By using the appropriate international Signal flag or combination of international signal flags, different meanings can be communicated depending on the intentions of the wearer. For example, and individual could be wearing a covering garment (e.g. a jacket or Sweatshirt or the like) that prominently displays the international Signal flag "X-Ray', communicating the message "Stop carrying out your intentions and watch for my signals'. When the wearer sees someone with whom he or she would like to communicate with, the covering garment could be removed, revealing another article of apparel (e.g. a Swimsuit) displaying a Second international Signal flag "Kilo', communicating the message "I wish to communicate with you'.
The possible messages one could send seemed limitless, but they were never granted a patent. Perhaps the idea of messages on clothing was deemed too obvious.
There's also the limitation that only people conversant with maritime signal flags could decode the messages, which would make the various 'stay away' messages somewhat pointless.
Even though he had only been on the ocean once, while taking the Newfoundland ferry, Arthur Russell figured he could row across the Atlantic. He practiced for two years on his rowing machine and then set off from Halifax harbor. Six hours later, he had to signal for help and was rescued.
Q: How is it possible to fill a boat with water and have it not sink?
A: The sleek design of a Hot Tub Boat allows for a high load capacity. The Hot Tub Boat has been carefully engineered, and the hot tub is positioned on the boat’s center of buoyancy, allowing for remarkable stability, even with 2100 pounds of water.
Also from the FAQ:
Please refrain from nudity while renting a Hot Tub Boat and insure all the “important bits” are covered.
Auto mechanic Frank Russell of Biggleswade, England spent two years building a submarine in his backyard. He did it, he said, so that he could find the "lost city" of Atlantis. He described the construction of the sub in an article distributed by International News Service (Dec 1949):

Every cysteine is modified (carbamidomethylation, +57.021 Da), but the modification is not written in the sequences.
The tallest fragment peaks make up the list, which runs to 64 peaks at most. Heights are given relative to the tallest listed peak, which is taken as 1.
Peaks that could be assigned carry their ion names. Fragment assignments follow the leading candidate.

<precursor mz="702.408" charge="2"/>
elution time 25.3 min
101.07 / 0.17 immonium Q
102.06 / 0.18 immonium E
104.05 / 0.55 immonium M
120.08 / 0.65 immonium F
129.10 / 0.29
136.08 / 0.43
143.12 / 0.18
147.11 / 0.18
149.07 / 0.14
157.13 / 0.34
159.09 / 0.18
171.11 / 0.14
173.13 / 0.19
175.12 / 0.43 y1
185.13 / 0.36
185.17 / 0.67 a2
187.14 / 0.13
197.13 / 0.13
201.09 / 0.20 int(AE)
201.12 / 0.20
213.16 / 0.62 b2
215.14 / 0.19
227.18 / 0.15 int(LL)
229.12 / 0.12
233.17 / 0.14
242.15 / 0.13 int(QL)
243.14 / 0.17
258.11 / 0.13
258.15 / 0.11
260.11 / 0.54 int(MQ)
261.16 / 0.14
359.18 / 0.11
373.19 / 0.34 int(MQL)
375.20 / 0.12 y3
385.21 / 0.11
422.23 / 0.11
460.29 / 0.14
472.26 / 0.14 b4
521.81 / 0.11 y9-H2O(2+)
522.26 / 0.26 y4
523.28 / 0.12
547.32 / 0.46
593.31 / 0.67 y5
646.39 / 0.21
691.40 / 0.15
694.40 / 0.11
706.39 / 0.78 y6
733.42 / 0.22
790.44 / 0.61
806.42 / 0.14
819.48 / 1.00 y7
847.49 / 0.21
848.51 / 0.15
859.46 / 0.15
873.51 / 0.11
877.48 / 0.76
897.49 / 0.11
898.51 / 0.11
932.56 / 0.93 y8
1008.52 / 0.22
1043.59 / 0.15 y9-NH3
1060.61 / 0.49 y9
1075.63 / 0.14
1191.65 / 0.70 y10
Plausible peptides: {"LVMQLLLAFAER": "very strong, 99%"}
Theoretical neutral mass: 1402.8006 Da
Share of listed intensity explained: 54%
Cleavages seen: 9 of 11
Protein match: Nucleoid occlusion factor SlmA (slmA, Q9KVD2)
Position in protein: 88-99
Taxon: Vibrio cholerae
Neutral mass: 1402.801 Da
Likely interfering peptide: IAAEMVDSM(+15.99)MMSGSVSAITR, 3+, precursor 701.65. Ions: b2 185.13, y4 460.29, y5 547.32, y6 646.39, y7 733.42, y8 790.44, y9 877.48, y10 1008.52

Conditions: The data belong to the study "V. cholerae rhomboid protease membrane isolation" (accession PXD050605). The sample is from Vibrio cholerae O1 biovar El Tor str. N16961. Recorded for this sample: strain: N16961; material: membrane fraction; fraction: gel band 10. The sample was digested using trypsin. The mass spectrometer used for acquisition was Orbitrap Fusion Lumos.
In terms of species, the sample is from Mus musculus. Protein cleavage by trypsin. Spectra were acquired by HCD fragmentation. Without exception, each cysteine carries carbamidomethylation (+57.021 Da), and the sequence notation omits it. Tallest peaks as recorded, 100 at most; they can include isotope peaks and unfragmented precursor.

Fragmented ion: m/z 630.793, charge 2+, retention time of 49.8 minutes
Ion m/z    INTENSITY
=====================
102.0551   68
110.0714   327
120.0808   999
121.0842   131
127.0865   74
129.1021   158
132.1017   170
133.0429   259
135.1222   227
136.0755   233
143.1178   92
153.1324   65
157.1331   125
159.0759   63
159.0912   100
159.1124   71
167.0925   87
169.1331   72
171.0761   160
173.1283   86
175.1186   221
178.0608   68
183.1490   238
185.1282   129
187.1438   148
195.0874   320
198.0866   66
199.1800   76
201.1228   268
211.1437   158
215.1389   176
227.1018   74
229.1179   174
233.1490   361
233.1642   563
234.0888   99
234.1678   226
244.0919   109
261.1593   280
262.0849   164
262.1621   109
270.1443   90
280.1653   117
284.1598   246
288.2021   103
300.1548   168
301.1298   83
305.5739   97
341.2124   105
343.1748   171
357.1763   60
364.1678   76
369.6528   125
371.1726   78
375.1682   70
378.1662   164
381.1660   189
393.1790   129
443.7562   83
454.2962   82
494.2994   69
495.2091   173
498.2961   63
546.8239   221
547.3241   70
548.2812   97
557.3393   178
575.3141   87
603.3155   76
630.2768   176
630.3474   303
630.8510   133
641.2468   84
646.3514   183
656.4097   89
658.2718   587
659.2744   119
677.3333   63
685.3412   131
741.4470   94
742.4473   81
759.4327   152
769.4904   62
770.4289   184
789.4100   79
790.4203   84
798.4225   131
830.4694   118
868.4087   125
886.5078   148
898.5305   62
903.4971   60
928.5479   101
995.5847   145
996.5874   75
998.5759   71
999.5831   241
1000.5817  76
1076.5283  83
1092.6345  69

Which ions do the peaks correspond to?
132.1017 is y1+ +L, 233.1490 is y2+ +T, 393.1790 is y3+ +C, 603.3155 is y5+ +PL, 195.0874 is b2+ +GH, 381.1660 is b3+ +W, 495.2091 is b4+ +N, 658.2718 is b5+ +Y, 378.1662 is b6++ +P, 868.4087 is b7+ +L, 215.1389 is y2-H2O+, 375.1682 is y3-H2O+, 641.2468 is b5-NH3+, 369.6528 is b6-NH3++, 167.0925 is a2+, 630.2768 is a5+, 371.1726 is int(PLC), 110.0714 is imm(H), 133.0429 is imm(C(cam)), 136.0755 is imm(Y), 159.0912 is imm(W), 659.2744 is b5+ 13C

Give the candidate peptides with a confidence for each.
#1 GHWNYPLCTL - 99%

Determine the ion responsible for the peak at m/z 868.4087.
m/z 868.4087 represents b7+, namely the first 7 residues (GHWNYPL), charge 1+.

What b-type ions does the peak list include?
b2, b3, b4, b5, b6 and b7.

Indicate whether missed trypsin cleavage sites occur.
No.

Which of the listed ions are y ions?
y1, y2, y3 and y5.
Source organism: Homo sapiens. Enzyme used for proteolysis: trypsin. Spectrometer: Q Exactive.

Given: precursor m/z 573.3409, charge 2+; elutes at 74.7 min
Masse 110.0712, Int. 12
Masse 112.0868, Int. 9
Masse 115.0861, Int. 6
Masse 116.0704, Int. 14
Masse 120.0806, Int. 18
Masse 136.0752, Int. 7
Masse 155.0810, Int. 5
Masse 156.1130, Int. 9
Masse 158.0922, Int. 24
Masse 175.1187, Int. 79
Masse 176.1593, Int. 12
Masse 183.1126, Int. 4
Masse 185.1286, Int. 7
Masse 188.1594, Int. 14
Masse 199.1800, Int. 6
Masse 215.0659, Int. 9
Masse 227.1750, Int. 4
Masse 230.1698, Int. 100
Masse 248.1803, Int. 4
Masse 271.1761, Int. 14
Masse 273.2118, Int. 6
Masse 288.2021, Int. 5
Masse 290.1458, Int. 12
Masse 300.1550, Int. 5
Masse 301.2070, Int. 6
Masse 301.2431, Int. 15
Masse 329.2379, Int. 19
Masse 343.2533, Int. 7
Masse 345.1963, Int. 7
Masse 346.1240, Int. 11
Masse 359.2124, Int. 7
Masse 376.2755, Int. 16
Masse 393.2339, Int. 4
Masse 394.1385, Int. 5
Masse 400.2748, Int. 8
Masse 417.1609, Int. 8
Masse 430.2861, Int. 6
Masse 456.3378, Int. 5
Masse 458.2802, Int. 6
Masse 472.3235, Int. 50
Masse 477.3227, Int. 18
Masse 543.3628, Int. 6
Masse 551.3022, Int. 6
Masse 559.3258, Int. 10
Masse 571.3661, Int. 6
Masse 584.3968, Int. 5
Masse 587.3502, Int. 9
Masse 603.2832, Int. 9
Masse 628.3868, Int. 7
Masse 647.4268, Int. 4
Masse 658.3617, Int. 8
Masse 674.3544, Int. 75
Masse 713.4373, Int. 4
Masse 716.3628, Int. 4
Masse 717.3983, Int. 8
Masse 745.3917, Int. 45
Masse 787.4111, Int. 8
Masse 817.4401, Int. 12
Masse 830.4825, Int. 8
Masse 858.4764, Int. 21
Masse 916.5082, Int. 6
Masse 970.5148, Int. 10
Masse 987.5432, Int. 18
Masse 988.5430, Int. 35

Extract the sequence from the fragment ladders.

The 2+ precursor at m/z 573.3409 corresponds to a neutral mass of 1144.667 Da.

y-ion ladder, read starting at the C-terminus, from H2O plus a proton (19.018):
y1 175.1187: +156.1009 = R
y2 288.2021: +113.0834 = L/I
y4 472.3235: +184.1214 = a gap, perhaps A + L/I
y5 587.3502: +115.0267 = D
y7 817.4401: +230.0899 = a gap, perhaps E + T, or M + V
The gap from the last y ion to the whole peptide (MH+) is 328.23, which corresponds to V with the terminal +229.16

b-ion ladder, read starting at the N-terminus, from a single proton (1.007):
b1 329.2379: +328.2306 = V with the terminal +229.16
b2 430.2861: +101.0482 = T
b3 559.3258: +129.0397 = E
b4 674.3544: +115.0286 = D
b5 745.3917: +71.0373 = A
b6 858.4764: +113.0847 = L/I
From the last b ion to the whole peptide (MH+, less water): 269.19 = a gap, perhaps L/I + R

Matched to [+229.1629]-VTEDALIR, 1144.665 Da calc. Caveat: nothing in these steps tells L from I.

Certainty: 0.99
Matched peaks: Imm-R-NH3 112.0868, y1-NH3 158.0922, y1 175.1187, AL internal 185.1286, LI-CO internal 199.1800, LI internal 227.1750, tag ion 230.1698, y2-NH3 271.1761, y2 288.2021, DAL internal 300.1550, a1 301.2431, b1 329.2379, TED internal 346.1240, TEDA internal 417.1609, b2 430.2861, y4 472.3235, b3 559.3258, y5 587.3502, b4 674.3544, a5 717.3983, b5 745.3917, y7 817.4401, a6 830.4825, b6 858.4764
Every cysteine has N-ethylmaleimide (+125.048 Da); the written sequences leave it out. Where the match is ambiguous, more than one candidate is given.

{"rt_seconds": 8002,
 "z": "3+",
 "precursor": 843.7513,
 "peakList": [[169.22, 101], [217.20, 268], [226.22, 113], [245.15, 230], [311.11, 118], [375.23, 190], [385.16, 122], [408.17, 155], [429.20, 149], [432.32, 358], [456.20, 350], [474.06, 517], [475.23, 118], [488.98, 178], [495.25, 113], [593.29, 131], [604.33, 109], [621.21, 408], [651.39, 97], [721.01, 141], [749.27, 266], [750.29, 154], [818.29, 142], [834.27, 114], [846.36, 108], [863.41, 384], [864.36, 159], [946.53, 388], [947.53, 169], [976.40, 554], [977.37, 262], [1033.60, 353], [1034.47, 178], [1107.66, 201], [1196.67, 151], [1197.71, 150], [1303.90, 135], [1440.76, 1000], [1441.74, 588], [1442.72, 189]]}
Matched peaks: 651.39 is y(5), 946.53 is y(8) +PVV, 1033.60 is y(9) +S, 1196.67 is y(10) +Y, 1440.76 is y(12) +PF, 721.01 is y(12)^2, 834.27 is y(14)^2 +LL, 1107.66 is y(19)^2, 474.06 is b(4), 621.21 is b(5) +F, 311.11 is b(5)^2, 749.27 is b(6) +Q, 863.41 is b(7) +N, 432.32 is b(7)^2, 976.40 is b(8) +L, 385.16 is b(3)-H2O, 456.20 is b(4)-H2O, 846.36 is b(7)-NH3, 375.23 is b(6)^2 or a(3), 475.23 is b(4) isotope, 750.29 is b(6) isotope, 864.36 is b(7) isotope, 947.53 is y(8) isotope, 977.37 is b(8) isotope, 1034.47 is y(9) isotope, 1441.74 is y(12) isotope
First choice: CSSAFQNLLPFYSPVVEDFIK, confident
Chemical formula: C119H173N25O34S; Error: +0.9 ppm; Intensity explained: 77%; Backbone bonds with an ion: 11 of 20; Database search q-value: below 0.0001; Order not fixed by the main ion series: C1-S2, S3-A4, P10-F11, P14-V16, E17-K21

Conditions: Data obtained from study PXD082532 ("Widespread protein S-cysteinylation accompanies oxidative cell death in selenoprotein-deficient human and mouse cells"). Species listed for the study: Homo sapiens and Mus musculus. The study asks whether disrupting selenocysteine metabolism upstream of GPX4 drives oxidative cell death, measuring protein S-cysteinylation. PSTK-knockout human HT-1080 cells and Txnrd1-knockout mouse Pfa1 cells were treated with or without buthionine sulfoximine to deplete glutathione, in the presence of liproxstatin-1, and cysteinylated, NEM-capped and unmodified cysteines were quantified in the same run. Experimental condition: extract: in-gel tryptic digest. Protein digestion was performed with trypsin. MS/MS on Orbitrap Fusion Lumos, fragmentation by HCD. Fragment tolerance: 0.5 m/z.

My job is that of a motor mechanic and these craft that I build are purely a spare time hobby. Thus I have to get on with their construction as I can afford it; a few shillings or a pound or so at a time. Believe me, this method is exasperating and heartbreaking.
Practically all the parts have been cut, filed and even some of the holes drilled with ordinary hand tools, though I did manage on several occasions to borrow an oxy-acetylene cutter and an electric drill.
I have built this craft entirely by myself except for some of the more tricky points of welding on the hull. This was done by a friend, who is a highly skilled factory welder.
This submarine has been built entirely out of second-hand steel plates and scrap from local yards. Oxygen cylinders, motors, batteries, and the like are all from government surplus sales. The only new items are the glass observation ports and some rivets and bolts.
The launch date for his sub was November 4, 1950. Unfortunately, I can't find any reports about the launch, but I'm assuming he didn't find Atlantis.
And I'm guessing he may have been pulling everyone's leg about wanting to search for Atlantis, because eight years later he was back in the news as the perpetrator of an elaborate UFO hoax involving a "do-it-yourself space ship made of wire, silver paper, clockwork and a couple of flashlights." So it seems that he was a bit of a practical joker.
It’s an election year in the UK, and politicians there are suddenly more image conscious than ever. None more so than incumbent Prime Minister Gordon Brown, who - at his wife’s suggestion - has swapped his regular Kit-Kat munching habit for a diet of bananas in an effort to slim down a bit. While it’s nice to know that the British PM’s wife is perhaps a reader this blog, she’s obviously not a regular one, or she’d have known that portly politicos are more trusted. Now if only he’d show the common touch by going on a bacon binge (Orange News).
Mind you, Mr. Brown is not the only statesman trying to avert a bleak future this week, an unnamed Arab ambassador got the shock of his life when he finally lifted his new bride’s niqab, only to find she had cross-eyes and a beard. The groom immediately went to court to have the marriage annulled, claiming he had been tricked into the marriage and that the bride’s parents had used pictures of her attractive older sister to deceive him. The court found for the groom and dissolved the marriage, but turned down his demand for $150000 compensation (Daily Mail).
But perhaps he’s been a bit quick to judge by appearances. Two Chinese men certainly were when the found a hoard of 20 clay artefacts in an old tomb they discovered in a field near their home, only to later sell the whole lot to a collector for less than $2000. Unfortunately for the pair, theirs were rare finds from the Sui-Tang Dynasty, making the collection over 1000 years old. One item alone, a pottery figurine, recently reached $150,000 at auction (Daily Times).
More fortunate was Wendy Jones of Aberglasney in Wales, who took the old plate she’d had perched on her sideboard for years – except on those odd occasions it had fallen off it - to a TV antiques show, in a plastic carrier bag, only to be told it was part of a rare, Prussian royal service worth over £100000 (Telegraph).
Paul Di Filippo
Paul has been paid to put weird ideas into fictional form for over thirty years, in his career as a noted science fiction writer. He has recently begun blogging on many curious topics with three fellow writers at The Inferior 4+1.